Turning Blindness to Advantage. In 2004, Erik began to channel his efforts to help others. A school in Tibet asked him to come, and Erik began to teach mountaineering and rock climbing to students in May. In October, he led 6 blind teenagers up the Rongbuk Glacier on the north side of Mt. Everest. The documentary of their climb to 21,500 feet, Blindsight, was released the following Spring.
Erik, next, helped a blind African, Douglas Sidialo of Nairobi, Kenya, reach his dream. Erik led a team of 28 climbers, and 23 of them reached the top of Kilimanjaro in 2005. The team included 5 blind men from 4 continents. Success led them to start the Kilimanjaro Blind Trust Foundation. Douglas administers the trust for blind East African children. In July, 2006, Erik also climbed both summits of Mt. Kenya, first Nelion and then Batian.
In January of 2007, Erik’s second book was published, The Adversity Advantage. Erik coauthored it with Paul Stoltz. Paul explains 7 principles for converting adversity into an advantage, and Erik’s climbs of the 7 Summits provide examples of the principles. Indeed, the adversty of blindness had become an advantage for Erik.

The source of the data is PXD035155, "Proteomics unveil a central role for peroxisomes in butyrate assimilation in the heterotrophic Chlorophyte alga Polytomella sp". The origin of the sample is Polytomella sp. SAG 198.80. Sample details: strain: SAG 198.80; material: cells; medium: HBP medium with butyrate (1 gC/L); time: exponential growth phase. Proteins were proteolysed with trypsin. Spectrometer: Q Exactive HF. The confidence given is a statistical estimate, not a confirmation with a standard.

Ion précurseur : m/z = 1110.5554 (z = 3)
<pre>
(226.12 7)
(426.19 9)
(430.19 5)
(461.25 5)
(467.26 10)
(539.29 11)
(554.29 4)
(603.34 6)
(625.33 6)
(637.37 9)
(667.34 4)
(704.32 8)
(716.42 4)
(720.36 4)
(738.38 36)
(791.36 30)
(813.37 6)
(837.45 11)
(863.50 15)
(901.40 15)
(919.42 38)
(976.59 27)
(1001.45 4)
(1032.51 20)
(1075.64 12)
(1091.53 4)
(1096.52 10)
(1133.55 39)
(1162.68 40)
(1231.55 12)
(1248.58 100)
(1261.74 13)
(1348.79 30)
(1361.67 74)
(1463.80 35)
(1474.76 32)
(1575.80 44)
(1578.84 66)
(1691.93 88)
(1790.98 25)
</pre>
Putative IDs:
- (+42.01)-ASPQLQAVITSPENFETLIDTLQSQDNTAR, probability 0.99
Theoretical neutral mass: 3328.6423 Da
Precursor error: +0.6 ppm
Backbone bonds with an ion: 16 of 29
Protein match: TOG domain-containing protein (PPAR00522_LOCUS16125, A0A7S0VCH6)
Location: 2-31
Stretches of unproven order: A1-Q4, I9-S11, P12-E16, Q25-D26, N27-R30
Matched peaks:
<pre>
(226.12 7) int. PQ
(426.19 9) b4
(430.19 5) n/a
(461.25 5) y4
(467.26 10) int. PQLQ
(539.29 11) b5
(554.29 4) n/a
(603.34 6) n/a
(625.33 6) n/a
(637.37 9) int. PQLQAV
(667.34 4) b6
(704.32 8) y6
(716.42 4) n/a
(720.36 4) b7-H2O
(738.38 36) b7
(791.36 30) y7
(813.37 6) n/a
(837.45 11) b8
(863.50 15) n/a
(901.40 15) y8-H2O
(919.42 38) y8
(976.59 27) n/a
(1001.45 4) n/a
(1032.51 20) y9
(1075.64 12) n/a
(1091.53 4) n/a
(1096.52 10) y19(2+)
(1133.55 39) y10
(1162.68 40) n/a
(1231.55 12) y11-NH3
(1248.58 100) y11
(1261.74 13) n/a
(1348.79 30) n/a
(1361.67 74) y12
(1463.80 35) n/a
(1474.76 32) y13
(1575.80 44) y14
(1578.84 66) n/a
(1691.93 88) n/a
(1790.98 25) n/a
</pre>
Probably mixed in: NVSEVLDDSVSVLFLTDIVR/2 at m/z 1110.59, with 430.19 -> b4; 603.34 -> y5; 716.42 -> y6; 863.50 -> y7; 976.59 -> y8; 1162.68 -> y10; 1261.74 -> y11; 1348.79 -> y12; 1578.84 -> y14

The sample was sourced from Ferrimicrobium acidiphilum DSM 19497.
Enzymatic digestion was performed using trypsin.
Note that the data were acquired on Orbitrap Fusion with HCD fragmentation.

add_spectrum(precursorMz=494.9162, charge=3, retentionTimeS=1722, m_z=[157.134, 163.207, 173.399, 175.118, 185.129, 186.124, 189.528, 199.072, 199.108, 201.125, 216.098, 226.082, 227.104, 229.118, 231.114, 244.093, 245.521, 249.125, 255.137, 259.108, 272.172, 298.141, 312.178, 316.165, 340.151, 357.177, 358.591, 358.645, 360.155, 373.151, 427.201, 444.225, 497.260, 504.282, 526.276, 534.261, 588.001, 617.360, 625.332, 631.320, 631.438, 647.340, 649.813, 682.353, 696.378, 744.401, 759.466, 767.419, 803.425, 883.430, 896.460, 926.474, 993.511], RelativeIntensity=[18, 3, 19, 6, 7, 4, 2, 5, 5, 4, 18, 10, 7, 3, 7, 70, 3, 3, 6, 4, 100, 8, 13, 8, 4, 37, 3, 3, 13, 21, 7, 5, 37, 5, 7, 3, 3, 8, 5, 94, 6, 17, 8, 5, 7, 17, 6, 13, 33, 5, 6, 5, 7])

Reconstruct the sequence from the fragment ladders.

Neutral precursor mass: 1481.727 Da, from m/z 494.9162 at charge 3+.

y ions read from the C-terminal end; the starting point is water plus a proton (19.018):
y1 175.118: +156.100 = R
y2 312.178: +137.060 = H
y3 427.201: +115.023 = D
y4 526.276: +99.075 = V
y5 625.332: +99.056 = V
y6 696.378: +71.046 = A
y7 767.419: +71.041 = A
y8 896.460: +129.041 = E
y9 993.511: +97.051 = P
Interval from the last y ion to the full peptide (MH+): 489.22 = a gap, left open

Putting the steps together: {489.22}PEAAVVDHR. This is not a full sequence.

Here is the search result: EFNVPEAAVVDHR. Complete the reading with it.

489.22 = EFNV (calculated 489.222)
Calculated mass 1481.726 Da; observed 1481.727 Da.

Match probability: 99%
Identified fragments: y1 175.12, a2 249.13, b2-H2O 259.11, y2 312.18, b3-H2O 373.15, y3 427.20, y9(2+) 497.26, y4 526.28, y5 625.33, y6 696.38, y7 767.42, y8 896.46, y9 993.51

On August 20, 2008, Erik reached the summit of Puncak Jaya (Carstenz Pyramid) in New Guinea with Charles Mace and Hans Florine. Jaya is the highest peak in Australasia, which includes Australia and New Guinea. The multi-day trek to the peak and the final rock climb make it a bigger challenge than the short walk to Australia’s Kosciusko. Jaya was the eighth of Erik’s 7 Summits.
Of course, Erik did not stop adventuring. In 2009, Erik, his brother Eddi, and 3 Iranian climbers climbed Mt. Ararat in Turkey. One of the Iranians translated Erik’s book and movie into Farsi, and both he and Erik hoped it would help blind Iranian children. Also, in 2009, with the release of his video and first book in Spanish, he led blind students up Mexico’s volcanos.
In 2011, Erik, Jeff, and a military man formed a team for Expedition Impossible, a televised race starting in Morocco. Each of the first 9 weeks, a team was eliminated. In the tenth week, Erik’s team was one of 4 remaining, but Erik had to settle for second place behind the Gypsies.
Erik had joined a paraplegic and a double-leg amputee to climb Fisher Towers, an 800 foot spire near Moab, Utah, in 1999. After their ascent, they founded No Barriers, which held 4 day conventions in Italy in 2004 and 2005. The conventions introduce cutting-edge technologies for the handicapped, such as talking GPS for the blind and prosthetic legs with detachable climbing feet or computerized joints. No Barriers conventions also offer excursions hiking, rafting, rock climbing, horseback riding, and mountain biking. Since 2005 it has been held every two years in the USA: Squaw Valley, CA; Miami, FL; and Winter Park, CO. Erik loved to help blind and disabled people climb.